Email is central to increasing customer and employee engagement, and it isn't uncommon for a company to send up to a billion messages in a month. But you have the option to manage that email effort using on-premise resources or outsourcing the duty to an email service provider (ESP). There are pros and cons with both approaches, so here's what you need to consider.
Simply put, the greatest benefit of an on-premise infrastructure is control over the sending infrastructure and visibility into every step of the process. Additional perks include superior scalability, a real-time view into deliverability, the ability to implement immediate changes and, of course, integration with all of the data points.
On the flip side, you might not have the resources to build and manage a successful on-premise solution. In order to succeed, you must have adequate resources in place or utilize a Rackspace-type service for building and maintaining servers. Your company must also have the knowledge in house for campaign authoring and list segregation, etc. Depending on the size of the company, this can be too costly and time consuming.
If you don't have an in-house creative team or a data center/database of knowledge, you're better off leveraging an ESP. Campaign creation interfaces have come a long way from basic WYSIWYG editors. It is now easier than ever to create campaigns, both marketing and transactional, as well as monitor their effectiveness, through the cloud. It may come at the cost of making changes on the fly or having access to all of your data in real-time. But if real-time visibility and flexible responsiveness aren't critical to your business a rather significant "if" then an ESP could be the wise way to go.
No one solution is better than the other. The question is, which solution is a better fit for your company. Factors such as available resources and volume of outbound messages will come into play when you're deciding which solution is best.
More often than not, a small to medium sized business will succeed with an ESP as it requires fewer creative resources, and the business processes and data requirements are not complex. There is no need for an advanced knowledge of the infrastructure behind an email system. Reporting and analytics can be as simple as a click of a button.
A larger organization that sends several hundred thousand to millions, or even billions of emails per day will likely want to choose an on-premise solution. One or several teams of folks will need to be responsible for the creative, as well as server builds and monitoring, etc.
Effectiveness has a clearer delineation. During the receiving process, a mail server will complete a reverse DNS lookup to ensure the message is coming from the IP address it says it's coming from. If the lookup returns with a different IP address, there is a considerably higher chance of that message being tagged as spam. There are safeguards that can be put in place, but they require more collaboration between networking and marketing teams from both the company and the outsourced option.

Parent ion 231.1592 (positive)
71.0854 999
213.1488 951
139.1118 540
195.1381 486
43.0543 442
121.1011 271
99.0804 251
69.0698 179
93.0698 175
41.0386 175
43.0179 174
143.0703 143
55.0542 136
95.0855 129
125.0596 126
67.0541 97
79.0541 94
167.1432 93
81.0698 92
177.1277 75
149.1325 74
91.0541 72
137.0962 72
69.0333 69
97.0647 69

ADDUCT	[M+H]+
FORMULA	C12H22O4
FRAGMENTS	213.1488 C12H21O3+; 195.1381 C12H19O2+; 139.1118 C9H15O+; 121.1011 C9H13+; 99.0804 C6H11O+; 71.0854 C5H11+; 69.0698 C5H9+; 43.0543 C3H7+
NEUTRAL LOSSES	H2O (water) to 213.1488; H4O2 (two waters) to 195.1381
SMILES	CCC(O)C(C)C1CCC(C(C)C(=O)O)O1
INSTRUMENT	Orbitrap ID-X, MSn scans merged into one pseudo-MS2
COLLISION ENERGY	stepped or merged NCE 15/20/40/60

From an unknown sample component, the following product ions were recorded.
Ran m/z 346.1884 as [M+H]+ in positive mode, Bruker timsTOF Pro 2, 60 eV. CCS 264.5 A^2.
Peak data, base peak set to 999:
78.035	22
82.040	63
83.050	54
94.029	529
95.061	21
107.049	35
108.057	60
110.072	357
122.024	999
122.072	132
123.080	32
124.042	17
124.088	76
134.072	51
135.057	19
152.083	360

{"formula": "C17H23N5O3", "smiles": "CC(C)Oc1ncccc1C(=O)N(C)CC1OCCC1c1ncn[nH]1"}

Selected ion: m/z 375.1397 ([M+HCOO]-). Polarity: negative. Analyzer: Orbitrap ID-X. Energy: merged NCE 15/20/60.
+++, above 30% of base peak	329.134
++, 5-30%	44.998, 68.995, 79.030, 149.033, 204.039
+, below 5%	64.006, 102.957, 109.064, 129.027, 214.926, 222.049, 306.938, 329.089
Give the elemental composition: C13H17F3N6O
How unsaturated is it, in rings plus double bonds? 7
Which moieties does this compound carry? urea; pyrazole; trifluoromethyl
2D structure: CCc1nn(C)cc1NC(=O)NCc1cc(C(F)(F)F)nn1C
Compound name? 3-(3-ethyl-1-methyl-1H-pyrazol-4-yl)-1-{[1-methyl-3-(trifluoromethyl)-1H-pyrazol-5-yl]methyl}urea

With an on-premise solution, messages are originating from the IP addresses of the sending domain and are not shared with other companies for their marketing purposes. Home IP message origination alone can be one of the most powerful delivery agents to consider in comparing on-premise and outsourced.
How can an organization decide?
While there is no easy way to decipher which is best for a company, here is a good rule of thumb: Look at the marketing budget. If it is creeping up because of volume, consider an on-premise solution.
To figure out if volume is getting too high and if you're ready to move to on-premise, analyze your digital communications strategy by asking the following questions:" How many messages are you sending per day and how often?" How much integration with either in-house or third party applications does there need to be? (This will come down to resources.) " Do you have the necessary resources to dedicate to an on-premise infrastructure or does an increased cost for outsourcing, dependent on volume, make more sense? There are costs and benefits associated with both options.
Regardless of which solution you choose, the goal is the same: deliver a message that will resonate with customers. To do this, you must stay in tune with how customers are reacting to the market. Marketing messages should take into account what a customer wants to see. If you send messages that are rarely read, you should send out a message to ensure the recipient is still interested and offer an easy opt-out option.
Engagement with customers is going to be a key to inbox deliverability to a greater extent going forward. ISPs today place much greater emphasis on group action. The way this works in is, with a large bulk mailing, they'll allow 5% or so of that mail to flow through to recipients. If 99% open the email without marking the message as spam, then the ISP will let the rest of the bulk mailing through because the test group found the content relevant by a large percentage.
If, on the other hand, half of the messages in the test group get marked as spam, the ISPs will give that mailing greater scrutiny or maybe block it. As such, a company's audience largely determines whether its mailings succeed or fail. If recipients judge mailing to be irrelevant, an organization's reputation as a sender will suffer.
Email marketing best practices are more important than ever. A company should always keep subject lines short and to the point, and ensure that the content of the message is clean without multiple links to different servers to retrieve images.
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